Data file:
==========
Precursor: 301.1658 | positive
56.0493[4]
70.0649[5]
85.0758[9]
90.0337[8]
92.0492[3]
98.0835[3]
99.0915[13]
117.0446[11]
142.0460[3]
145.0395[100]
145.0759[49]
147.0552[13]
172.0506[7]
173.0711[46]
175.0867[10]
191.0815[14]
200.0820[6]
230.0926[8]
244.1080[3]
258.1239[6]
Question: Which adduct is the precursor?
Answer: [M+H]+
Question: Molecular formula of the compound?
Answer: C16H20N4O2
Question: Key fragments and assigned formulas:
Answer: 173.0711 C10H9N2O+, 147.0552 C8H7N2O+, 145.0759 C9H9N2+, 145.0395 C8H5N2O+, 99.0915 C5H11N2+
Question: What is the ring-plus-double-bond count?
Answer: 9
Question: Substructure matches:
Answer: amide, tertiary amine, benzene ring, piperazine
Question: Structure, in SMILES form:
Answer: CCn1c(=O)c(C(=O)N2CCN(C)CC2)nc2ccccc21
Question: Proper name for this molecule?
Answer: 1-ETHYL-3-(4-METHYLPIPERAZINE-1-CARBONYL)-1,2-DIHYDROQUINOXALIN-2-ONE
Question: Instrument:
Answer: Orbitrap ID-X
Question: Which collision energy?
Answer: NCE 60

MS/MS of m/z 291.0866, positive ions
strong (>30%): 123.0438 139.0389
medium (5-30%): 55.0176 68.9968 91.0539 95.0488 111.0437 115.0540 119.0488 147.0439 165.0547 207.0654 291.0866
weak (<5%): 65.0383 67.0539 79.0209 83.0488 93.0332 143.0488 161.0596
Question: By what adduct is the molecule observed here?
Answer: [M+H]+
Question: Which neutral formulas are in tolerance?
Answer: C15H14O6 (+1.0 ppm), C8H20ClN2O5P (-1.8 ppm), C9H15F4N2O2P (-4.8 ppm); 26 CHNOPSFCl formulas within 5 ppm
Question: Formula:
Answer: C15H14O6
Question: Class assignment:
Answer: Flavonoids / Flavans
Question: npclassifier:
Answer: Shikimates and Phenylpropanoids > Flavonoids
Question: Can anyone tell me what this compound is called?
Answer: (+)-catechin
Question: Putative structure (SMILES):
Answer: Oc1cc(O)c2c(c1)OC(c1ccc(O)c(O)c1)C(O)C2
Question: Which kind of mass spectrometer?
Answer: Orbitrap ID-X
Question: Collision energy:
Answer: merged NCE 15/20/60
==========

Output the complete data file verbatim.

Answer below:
Precursor: 301.1658 | positive
56.0493[4]
70.0649[5]
85.0758[9]
90.0337[8]
92.0492[3]
98.0835[3]
99.0915[13]
117.0446[11]
142.0460[3]
145.0395[100]
145.0759[49]
147.0552[13]
172.0506[7]
173.0711[46]
175.0867[10]
191.0815[14]
200.0820[6]
230.0926[8]
244.1080[3]
258.1239[6]
Question: Which adduct is the precursor?
Answer: [M+H]+
Question: Molecular formula of the compound?
Answer: C16H20N4O2
Question: Key fragments and assigned formulas:
Answer: 173.0711 C10H9N2O+, 147.0552 C8H7N2O+, 145.0759 C9H9N2+, 145.0395 C8H5N2O+, 99.0915 C5H11N2+
Question: What is the ring-plus-double-bond count?
Answer: 9
Question: Substructure matches:
Answer: amide, tertiary amine, benzene ring, piperazine
Question: Structure, in SMILES form:
Answer: CCn1c(=O)c(C(=O)N2CCN(C)CC2)nc2ccccc21
Question: Proper name for this molecule?
Answer: 1-ETHYL-3-(4-METHYLPIPERAZINE-1-CARBONYL)-1,2-DIHYDROQUINOXALIN-2-ONE
Question: Instrument:
Answer: Orbitrap ID-X
Question: Which collision energy?
Answer: NCE 60

MS/MS of m/z 291.0866, positive ions
strong (>30%): 123.0438 139.0389
medium (5-30%): 55.0176 68.9968 91.0539 95.0488 111.0437 115.0540 119.0488 147.0439 165.0547 207.0654 291.0866
weak (<5%): 65.0383 67.0539 79.0209 83.0488 93.0332 143.0488 161.0596
Question: By what adduct is the molecule observed here?
Answer: [M+H]+
Question: Which neutral formulas are in tolerance?
Answer: C15H14O6 (+1.0 ppm), C8H20ClN2O5P (-1.8 ppm), C9H15F4N2O2P (-4.8 ppm); 26 CHNOPSFCl formulas within 5 ppm
Question: Formula:
Answer: C15H14O6
Question: Class assignment:
Answer: Flavonoids / Flavans
Question: npclassifier:
Answer: Shikimates and Phenylpropanoids > Flavonoids
Question: Can anyone tell me what this compound is called?
Answer: (+)-catechin
Question: Putative structure (SMILES):
Answer: Oc1cc(O)c2c(c1)OC(c1ccc(O)c(O)c1)C(O)C2
Question: Which kind of mass spectrometer?
Answer: Orbitrap ID-X
Question: Collision energy:
Answer: merged NCE 15/20/60